Key Drivers

In launching IP3, this much was clear: First, the United States is not truly contributing to regional security and transformation unless we enable growth in jobs, improvements in education and training, and instilling hope for future generations.

Second, we will need the public and private sectors to collaborate. Our commercial companies cannot effectively compete against nation states and our public sector cannot deliver the outcomes necessary to create stabilizing economic relationships. Neither sector can effectively advance U.S. interests in the Middle East alone. As described by the Global Nexus Initiative, governments, civil society, and businesses must work together to strengthen international nuclear governance, bolster public confidence in nuclear energy, and compete successfully, especially against nation state offerings from Russia and China.

IP3 is transparently expending much effort with the relevant parties in Congress and the Administration to share our views and discuss how the public and private sectors from the United States can best deliver on our national interests while also meeting the needs and desires of the host countries. This effort is not about individual companies winning and losing, but rather about our country’s government and commercial sectors working together in true public private partnership to fulfill our stewardship obligation to shape better outcomes for a fragile region.

Finally, security must be part of the equation. It is imperative that any programs to advance nuclear energy capacity have sophisticated approaches to securing the plants, fuel, and extended energy infrastructure from the variety of cyber, insider, terrorism, and nation-state threats facing the region.

The IP3 Strategy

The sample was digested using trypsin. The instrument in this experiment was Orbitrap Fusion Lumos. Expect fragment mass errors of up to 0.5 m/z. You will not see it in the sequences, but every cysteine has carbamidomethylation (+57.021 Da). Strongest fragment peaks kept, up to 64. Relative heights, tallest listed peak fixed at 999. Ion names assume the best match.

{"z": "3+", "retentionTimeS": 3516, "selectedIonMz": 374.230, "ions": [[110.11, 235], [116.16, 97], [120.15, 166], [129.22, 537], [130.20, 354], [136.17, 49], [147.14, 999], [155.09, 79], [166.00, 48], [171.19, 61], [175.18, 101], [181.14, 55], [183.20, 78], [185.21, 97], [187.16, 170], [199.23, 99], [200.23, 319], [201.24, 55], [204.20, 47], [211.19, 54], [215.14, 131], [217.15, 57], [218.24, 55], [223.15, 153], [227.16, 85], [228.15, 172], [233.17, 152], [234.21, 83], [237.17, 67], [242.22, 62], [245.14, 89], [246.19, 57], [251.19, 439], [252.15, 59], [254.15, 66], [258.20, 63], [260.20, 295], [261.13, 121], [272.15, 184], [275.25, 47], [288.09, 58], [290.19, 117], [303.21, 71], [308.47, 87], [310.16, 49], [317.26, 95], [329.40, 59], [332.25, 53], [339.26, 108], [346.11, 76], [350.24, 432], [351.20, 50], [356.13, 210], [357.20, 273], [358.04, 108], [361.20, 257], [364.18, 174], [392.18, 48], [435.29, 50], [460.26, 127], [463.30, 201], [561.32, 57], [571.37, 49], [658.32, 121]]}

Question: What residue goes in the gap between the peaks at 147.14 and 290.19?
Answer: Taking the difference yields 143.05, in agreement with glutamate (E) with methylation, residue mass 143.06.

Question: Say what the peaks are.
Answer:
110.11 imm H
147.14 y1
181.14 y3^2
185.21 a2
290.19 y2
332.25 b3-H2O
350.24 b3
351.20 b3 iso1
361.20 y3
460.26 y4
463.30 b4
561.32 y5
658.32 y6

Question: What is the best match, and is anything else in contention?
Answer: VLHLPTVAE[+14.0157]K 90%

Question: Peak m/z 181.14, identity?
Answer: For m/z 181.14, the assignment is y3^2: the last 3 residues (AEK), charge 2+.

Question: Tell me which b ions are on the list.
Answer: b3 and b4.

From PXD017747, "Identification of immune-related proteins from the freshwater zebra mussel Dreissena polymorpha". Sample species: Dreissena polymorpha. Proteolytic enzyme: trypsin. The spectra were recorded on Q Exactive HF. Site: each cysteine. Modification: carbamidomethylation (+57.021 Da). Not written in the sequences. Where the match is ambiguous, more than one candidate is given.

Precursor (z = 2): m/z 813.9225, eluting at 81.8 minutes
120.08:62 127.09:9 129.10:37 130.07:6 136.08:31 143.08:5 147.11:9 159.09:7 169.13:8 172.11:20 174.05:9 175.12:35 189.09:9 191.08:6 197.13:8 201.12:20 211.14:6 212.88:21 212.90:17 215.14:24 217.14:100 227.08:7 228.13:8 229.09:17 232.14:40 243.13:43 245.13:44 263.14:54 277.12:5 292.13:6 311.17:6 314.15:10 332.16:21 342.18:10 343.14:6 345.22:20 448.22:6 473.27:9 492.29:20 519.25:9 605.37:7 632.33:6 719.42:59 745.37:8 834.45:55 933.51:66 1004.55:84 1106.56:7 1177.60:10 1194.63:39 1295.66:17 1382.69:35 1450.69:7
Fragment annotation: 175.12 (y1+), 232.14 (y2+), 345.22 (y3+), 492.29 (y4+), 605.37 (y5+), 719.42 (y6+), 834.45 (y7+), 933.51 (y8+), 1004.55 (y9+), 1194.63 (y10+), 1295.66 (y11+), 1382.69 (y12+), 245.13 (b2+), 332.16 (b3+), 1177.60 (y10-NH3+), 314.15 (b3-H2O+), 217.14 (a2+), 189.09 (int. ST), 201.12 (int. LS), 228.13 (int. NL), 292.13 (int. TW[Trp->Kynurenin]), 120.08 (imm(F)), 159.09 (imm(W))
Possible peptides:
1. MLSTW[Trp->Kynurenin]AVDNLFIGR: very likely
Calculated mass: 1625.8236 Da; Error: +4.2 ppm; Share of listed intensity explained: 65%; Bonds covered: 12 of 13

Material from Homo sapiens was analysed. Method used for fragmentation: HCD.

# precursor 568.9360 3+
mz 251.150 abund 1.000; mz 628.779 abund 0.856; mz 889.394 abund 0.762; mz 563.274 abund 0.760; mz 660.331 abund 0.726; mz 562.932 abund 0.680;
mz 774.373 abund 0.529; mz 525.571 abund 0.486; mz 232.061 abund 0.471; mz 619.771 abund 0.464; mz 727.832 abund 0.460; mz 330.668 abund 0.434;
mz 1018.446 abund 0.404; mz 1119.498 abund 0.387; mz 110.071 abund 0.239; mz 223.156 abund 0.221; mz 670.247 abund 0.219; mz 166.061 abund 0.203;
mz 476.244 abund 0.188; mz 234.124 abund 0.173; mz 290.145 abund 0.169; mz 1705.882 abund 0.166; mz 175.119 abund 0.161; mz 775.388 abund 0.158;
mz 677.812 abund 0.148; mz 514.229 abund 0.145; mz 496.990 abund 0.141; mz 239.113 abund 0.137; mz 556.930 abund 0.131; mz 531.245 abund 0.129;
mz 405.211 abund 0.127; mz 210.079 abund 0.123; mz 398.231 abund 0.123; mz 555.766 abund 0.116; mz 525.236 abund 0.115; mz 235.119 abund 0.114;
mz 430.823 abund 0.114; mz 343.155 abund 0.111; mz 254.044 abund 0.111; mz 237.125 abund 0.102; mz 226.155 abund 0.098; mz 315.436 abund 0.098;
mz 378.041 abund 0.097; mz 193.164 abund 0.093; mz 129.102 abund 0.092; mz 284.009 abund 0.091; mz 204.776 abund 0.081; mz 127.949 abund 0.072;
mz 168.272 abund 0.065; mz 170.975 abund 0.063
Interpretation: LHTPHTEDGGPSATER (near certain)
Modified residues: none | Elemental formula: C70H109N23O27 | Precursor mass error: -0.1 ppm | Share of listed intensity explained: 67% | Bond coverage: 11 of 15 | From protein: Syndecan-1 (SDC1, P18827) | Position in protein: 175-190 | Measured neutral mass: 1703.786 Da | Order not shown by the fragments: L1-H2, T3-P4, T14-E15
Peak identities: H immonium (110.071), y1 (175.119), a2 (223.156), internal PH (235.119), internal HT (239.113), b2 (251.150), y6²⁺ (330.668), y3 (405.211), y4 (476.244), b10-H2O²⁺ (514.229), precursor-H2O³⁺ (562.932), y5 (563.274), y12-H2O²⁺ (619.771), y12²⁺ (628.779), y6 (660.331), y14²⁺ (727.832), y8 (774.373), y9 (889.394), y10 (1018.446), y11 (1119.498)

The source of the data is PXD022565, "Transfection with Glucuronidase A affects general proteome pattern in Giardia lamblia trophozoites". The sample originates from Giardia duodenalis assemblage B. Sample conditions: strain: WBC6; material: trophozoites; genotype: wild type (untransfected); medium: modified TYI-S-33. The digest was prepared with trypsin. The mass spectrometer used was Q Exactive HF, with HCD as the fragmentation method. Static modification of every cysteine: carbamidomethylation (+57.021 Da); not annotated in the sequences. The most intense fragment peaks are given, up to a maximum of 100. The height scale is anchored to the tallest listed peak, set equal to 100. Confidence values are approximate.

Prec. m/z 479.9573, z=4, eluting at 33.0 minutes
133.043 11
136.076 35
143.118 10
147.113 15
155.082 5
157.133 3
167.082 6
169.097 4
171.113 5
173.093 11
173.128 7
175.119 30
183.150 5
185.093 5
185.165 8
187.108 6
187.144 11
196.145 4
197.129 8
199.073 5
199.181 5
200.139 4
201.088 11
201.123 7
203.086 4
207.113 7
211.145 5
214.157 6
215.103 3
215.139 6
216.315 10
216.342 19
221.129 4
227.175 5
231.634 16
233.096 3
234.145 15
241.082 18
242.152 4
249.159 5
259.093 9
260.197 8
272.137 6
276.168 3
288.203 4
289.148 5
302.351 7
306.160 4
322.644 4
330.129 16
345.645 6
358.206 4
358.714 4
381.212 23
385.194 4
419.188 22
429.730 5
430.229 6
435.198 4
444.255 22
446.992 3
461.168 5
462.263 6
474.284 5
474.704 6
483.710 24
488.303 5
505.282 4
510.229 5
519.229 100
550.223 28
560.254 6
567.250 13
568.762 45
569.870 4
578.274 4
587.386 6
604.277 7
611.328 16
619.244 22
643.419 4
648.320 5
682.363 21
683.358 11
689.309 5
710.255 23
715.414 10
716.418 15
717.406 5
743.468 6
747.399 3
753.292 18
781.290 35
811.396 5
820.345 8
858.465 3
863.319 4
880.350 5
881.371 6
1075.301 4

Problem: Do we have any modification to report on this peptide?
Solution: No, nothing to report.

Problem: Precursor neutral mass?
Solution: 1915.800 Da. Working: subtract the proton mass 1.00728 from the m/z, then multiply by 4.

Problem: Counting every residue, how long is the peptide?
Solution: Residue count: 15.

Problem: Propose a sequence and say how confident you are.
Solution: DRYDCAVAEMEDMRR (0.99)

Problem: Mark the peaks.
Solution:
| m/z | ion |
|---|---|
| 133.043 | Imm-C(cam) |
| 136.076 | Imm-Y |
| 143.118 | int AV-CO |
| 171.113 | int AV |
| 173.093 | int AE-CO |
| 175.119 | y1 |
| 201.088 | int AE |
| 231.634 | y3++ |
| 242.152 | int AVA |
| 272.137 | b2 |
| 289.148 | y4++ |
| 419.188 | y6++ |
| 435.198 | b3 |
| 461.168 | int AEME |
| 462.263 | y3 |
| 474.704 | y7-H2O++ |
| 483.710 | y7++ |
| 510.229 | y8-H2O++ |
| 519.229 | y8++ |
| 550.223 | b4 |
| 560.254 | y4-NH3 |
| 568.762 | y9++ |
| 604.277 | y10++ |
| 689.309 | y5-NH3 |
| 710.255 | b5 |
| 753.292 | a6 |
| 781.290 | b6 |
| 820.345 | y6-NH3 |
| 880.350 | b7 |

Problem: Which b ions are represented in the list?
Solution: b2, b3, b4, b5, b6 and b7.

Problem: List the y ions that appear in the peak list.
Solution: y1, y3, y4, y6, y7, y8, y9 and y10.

IP3’s strategy is designed to address the concerns and needs outlined above. Our goal is to be the leading integrator of comprehensive energy and security solutions — not just transacting individual projects to build reactors or power plants. We want partner countries to have safe, well-managed programs aligned with their national visions and global non-proliferation goals.

IP3 is developing thorough nuclear partnership programs that will include new avenues for growing sustainable job markets through localization, fostering highly-skilled workforces, meeting water and food security needs, and enabling research, development, and technology deployment. We envision solutions along several commercial and public-private lines.

In power generation, IP3 is developing a lifecycle approach for nuclear power plant construction and high-standard operations. The power generated must feed into appropriate grid networks, which should be built with the best technologies and operating systems. IP3 will promote the development of a cross-border high voltage transmission network and an electricity market which will further enable regional trade.

To ensure countries seeking nuclear energy avoid activities that introduce proliferation risks, IP3 is pursuing an assured nuclear fuel services model based on concepts developed by U.S. leaders such as John Deutch, Arnold Kanter, Ernest Moniz and Daniel Poneman. This nuclear fuels framework will create globally responsible and safe front and back-end solutions for countries with nuclear energy programs.

IP3 also is developing plans to bring leading U.S. companies to offer a comprehensive regional security architecture and operating capability, and provide a shared services back office model for efficiency and integration across the enterprise. We are creating an ecosystem approach to human capital development to enable a sustainable workforce for 21st century industrial growth, and common regulatory models that can facilitate operations, promote standardization, and deliver a sustainable and safe program.

American companies can and are poised to lead each of these lines of business, in close cooperation with the U.S. government, universities, and other stakeholders. We and our colleagues at IP3 trust that the obvious mutual benefits to this approach will appeal to multiple countries in the Middle East and North Africa — -and possibly other regions — -that are considering nuclear energy.